The purpose of this blog is to provide information about the common Stop 0x7B bugcheck/Reboot Loop issue, and the best methods available to resolve it.
We will discuss the main components involved in this type of bugcheck/crash, what can affect them, and not only troubleshooting steps to perform, but also steps to resolve the issue.
A Stop 0x7B bugcheck has this error:
So, what does that mean, exactly?
I realize that not everybody is familiar with the boot process, and the files needed to boot to Windows, but that is another topic altogether; so I’ll just outline the basics:
When a PC that uses a BIOS (Basic Input/Output System) boots from a hard disk that has a volume/partition formatted as a Master Boot Record (MBR), it searches the MBR for information about where the Windows directory is located. Before we can boot Windows, we have to load some storage controller drivers. Windows has the standard ones already “in the box”, but sometimes newer chipsets require updated drivers before Windows will be able to boot, and those are generally added during the Windows setup process.
So, when the boot process searches for a bootable device, if the correct driver is not loaded, we will see this issue occur. Additionally, there several other factors that could cause this type of issue to occur besides a problem storage controller driver, including (but not limited to):
• We may actually have missing or corrupt storage controller drivers
• We may have missing or corrupt Filter Drivers related to the storage stack, or in some cases, misbehaving Filter Drivers
• We may have file system corruption
• The storage controller mode or settings in the BIOS may have been changed
• A different storage controller may be in use than the one used when Windows was installed, or the disk may have been moved to a different machine with a different controller
• There may be a problem with the hardware—the motherboard or storage controller may be faulty
There are essentially two different “Branches” or types of cases where a Stop 0x7B can occur—cases where the machine was running fine and then the issue appeared, or cases where a Windows is being deployed to a machine; we will discuss the former type of issue first.
So, what do we do when we engage on a case where the machine was working fine, and suddenly is now in a “Reboot Loop” caused by a Stop 0x7B bug check?
Well, there is a sequence that we should follow:
First—and this is important—find out everything you can about the circumstances of the issue—i.e.: any recent updates or new software installations, the last time the machine was booted, why the machine was booted (was it due to problems with the OS?), etc. This will help guide the troubleshooting path.
The steps below outline the order in which we should proceed, assuming that there are no hardware problems:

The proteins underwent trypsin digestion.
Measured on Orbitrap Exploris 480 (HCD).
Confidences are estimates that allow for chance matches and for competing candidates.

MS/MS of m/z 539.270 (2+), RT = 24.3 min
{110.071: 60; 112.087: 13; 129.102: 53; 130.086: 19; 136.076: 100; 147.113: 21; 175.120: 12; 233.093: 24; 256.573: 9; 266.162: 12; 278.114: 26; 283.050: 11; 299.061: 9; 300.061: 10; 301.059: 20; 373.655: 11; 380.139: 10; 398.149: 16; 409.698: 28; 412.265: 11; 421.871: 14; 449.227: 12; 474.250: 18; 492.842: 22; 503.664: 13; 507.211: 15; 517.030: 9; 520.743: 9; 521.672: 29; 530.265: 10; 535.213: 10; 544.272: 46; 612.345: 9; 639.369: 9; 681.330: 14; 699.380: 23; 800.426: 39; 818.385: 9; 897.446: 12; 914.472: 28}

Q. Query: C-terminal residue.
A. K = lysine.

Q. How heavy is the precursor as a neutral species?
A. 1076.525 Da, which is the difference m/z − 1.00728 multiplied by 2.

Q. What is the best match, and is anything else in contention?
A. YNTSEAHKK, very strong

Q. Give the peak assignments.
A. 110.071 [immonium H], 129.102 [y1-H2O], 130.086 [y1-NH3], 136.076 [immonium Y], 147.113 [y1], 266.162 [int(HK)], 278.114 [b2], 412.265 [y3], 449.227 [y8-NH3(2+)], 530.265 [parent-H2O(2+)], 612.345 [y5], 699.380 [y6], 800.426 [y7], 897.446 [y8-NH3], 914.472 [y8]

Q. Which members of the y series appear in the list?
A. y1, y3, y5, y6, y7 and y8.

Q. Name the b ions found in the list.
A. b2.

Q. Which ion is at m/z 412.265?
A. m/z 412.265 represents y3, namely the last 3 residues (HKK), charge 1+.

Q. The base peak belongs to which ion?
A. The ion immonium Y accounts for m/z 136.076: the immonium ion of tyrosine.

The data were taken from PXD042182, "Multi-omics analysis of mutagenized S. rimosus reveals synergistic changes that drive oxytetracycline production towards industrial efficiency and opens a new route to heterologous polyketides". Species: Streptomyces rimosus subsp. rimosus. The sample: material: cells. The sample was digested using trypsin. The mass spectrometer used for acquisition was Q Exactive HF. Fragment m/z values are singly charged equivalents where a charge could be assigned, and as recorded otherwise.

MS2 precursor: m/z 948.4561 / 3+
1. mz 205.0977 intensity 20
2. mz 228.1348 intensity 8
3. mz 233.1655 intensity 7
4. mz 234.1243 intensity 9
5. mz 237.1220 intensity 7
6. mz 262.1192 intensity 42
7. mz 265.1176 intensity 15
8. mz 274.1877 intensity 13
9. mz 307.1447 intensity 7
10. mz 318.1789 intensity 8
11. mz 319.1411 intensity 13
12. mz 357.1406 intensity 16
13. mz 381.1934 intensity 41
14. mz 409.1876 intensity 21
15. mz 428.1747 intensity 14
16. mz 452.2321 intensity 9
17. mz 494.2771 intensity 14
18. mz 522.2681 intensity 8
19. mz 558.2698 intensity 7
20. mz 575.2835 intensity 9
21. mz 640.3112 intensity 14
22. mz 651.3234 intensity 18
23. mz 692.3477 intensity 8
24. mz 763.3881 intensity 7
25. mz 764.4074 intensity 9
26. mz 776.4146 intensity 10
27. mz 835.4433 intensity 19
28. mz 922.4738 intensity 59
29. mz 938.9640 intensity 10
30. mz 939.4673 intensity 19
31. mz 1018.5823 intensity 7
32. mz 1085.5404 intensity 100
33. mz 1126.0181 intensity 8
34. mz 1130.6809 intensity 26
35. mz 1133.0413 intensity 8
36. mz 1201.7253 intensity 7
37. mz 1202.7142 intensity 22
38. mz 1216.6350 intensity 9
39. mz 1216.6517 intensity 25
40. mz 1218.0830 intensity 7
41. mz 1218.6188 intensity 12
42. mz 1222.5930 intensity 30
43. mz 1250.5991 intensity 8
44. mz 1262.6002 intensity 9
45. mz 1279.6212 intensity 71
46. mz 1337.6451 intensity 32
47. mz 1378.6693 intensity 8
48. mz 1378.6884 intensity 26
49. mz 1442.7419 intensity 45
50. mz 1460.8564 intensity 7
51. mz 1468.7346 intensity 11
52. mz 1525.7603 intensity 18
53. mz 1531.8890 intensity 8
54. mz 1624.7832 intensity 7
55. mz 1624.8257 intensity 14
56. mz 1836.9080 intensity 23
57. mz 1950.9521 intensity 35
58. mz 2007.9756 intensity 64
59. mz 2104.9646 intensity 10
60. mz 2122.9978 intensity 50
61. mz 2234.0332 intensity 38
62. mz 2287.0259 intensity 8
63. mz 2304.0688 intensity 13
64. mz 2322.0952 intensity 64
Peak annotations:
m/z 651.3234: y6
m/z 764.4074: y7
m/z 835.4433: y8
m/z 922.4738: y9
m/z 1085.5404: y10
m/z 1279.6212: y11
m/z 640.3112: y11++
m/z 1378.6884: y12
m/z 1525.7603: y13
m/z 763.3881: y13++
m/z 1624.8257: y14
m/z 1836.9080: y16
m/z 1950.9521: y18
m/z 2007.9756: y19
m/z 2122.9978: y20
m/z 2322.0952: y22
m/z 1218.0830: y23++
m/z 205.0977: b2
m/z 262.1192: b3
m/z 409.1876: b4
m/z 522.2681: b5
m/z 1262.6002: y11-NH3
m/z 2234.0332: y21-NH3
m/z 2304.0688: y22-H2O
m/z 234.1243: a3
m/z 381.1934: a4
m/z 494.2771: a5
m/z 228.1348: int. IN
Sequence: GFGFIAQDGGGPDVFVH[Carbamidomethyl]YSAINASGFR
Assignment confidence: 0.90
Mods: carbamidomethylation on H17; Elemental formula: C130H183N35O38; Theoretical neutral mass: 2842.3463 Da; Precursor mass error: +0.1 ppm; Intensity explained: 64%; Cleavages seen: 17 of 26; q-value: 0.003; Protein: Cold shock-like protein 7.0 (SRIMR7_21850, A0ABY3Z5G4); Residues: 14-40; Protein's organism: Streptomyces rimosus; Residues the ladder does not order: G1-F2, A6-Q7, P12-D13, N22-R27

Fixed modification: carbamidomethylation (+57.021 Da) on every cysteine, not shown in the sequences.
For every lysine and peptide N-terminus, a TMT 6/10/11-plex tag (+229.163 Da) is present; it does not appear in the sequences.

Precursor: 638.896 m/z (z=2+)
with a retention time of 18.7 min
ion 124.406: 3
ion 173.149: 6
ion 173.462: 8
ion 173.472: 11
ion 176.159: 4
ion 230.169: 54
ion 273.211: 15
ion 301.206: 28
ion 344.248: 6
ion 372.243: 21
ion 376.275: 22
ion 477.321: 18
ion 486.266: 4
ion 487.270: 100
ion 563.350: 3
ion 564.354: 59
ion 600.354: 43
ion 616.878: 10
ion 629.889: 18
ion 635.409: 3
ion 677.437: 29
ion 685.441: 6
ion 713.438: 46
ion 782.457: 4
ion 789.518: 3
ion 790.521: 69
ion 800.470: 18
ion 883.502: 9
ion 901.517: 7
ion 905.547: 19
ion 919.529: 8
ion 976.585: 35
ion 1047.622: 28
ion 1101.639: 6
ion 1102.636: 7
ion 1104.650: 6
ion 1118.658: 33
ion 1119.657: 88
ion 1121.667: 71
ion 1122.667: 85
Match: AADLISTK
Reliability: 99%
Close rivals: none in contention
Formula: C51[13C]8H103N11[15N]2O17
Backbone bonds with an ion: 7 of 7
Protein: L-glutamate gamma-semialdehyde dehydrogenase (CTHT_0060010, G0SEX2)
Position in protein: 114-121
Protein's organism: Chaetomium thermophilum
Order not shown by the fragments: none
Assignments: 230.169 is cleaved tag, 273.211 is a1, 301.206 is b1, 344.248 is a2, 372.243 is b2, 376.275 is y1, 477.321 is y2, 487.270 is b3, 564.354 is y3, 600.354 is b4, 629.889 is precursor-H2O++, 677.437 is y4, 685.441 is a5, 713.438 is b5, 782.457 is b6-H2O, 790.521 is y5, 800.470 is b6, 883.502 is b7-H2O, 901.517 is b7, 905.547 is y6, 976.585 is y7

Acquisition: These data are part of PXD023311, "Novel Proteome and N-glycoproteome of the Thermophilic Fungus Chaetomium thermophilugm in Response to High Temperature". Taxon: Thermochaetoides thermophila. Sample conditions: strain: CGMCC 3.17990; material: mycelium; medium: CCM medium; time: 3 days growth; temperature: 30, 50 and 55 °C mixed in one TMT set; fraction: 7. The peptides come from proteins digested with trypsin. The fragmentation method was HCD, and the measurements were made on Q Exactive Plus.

Troubleshooting step 1 if machine was previously was booting properly:
In nearly every single case, we should always run chkdsk /f on the volume holding the Windows directory first. In some, or perhaps many cases, this alone may resolve the issue. If we run chkdsk on the volume, and it finds errors, we should run it again, until there are no more errors present. If we find errors and fix them, or if we do not find any errors, and the issue still exists, then we need to move to the next step in the sequence
Troubleshooting step 2 if machine was previously was booting properly:
If we know what the second parameter of the bugcheck is, and it is a 0x34 , and running chkdsk did not resolve the issue, then we may have a filter driver that is corrupt or missing, or misbehaving, so we would either need to boot to WinPE and load the system hive file.
To do this, we would boot to WinPE or WinRE (using a Windows Vista / Windows Server 2008 / Windows 7 / Windows Server 2008 R2 DVD). Once there, use Regedit.exe to load the “SYSTEM” registry hive file. Once booted, follow these steps to load the hive file:
- Type “regedit.exe” into the cmd window, and press enter
- Within Regedit, highlight the HKEY_USERS branch on the left pane
- At the top of Regedit, click “File” then select “Load Hive”
- On the next screen, navigate to the drive that holds the Windows folder, down to Windows\system32\config, and select the “SYSTEM” file (with no extension); when prompted for a name, use “TEST”
- Expand “TEST”, and click on the “Select” folder; the number listed next to “Current” and “Default” should be the same, and reflect the ControlSet00x that is used by Windows to boot; this is the ControlSet we will be editing.
- Highlight the ControlSet00x identified in the “Select” key from the previous step, and expand it out
- Highlight the “Control” folder on the left and expand it out
We are looking for any UpperFilters or LowerFilters entries, but mainly as it relates to storage; we can compare to another, working machine’s registry entries so we know what would normally appear there, and if there are entries that don’t appear to be standard, we can remove them.
Here are some (but probably not all) of the different registry entries where we may find these filter drivers (located under the ControlSet designated as “Default”):